Do you have to go to court for a traffic ticket?
Seeing blue and red flashing lights in the rear-view mirror strikes fear in the heart of most people. Whether you were speeding on your way to work, blew through a stop sign, or drifted into another lane without signaling first, you are probably facing a citation for a traffic violation. Will you be required to go to court because of a minor lapse in judgement?
The majority of traffic tickets for moving violations do not mandate a court appearance, unless you are planning on contesting the citation. Most petty traffic offenses, like running a stop light or minor speeding, can be resolved without going to court. Simply pay the fine — which is technically a legal admission of guilt – and the whole matter goes away.
Even in situations where you aren’t required to go to court, you might achieve a more advantageous outcome if you do. In the rare cases where the law enforcement officer doesn’t show up to the hearing, you are off the hook. If you want to lessen the impact of a traffic ticket, or need legal advice on whether you can beat the charges, a personal injury lawyer is an excellent resource. By going to court to dispute the ticket, you may be able to have the judge reduce it to a lesser fine, have the citation dismissed, or work out a flexible payment plan.
In California, you can reduce the points on your driver’s record (and keep your insurance premiums from skyrocketing) by attending traffic school within an outlined time frame. In most cases, state residents are eligible to attend traffic school once every 18 months.
Consequences if you do not pay the ticket
There are serious consequences if you fail to pay your traffic ticket, or do not show up in court to fight the charges. Tickets, no matter how minor the infractions, should never be ignored. Depending on the circumstances, the DMV can suspend your driver’s license, additional penalties may be levied, or the court may charge you with a misdemeanor and issue a warrant for your arrest.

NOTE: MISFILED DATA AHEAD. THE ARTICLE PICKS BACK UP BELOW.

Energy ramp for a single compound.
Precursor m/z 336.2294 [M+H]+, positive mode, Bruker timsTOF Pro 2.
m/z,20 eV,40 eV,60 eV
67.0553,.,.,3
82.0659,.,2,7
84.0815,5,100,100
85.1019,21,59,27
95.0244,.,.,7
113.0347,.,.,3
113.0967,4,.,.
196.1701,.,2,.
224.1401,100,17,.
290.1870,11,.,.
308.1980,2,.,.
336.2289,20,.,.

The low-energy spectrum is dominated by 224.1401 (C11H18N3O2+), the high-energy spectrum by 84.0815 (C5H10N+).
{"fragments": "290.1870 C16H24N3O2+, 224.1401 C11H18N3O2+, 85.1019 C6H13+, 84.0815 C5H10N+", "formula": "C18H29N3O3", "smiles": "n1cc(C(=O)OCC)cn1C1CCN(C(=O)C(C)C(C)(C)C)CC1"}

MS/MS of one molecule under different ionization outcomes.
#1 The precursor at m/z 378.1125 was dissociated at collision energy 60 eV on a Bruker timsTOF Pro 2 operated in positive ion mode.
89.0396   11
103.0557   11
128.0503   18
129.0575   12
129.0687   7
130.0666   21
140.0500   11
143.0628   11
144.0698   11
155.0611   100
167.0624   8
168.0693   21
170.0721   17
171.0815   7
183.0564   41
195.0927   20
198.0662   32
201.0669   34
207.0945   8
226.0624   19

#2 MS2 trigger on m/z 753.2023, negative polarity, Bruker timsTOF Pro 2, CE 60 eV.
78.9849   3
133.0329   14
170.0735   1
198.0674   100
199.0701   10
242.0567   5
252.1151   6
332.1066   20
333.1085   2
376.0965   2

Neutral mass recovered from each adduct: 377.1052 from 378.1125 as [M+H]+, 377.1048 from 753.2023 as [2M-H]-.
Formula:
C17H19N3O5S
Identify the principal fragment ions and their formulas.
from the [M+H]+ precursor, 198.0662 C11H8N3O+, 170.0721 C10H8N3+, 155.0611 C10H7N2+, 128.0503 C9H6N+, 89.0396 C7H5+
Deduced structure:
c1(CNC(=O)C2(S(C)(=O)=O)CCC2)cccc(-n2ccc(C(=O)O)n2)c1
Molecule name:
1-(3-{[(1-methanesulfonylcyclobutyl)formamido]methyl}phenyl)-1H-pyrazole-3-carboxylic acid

If you are going to fight the ticket, or need assistance with more serious violations, such as driving on a suspended license, legal counsel can be very helpful.
Certain tickets do require court appearances
There are certain moving violations that do require a court appearance in California. The following offenses may be considered misdemeanor and felony infractions, which automatically mandate a court date.
- Reckless driving
- Speeding more than 25 miles over the posted limit
- Driving while under suspension
- Hit and run accidents
- Being involved in an accident that results in serious injury or death
In addition, all minors residing in California who are charged with moving violations must appear in a Juvenile traffic court.
Every year, some four million Californians get traffic tickets for infractions like broken tail lights, parking in handicapped zones, failing to stop at red lights, and expired registrations. According to a state-wide report, more than 4.2 million residents had their driver’s licenses suspended between 2006 -2013 for failing to pay traffic ticket fines and penalties.
Do I need a lawyer to represent my case?
While traffic tickets are a common part of living in Los Angeles, it pays to take these matters seriously. In circumstances where injury and property damage occur because of the alleged offense, it’s imperative to protect your rights and consult one of our trustworthy car accident lawyers.
If you have been issued a ticket for a moving violation, or need guidance after a motor vehicle collision, the attorneys at Ellis Injury Law stand ready to help. Our legal team boasts more than 25 years of experience, and can assist you in securing the most favorable result.
One Call… Does it All® There is no cost to schedule a private consultation with a Los Angeles personal injury lawyer at our firm. Reach out today for expert advocacy you can count on.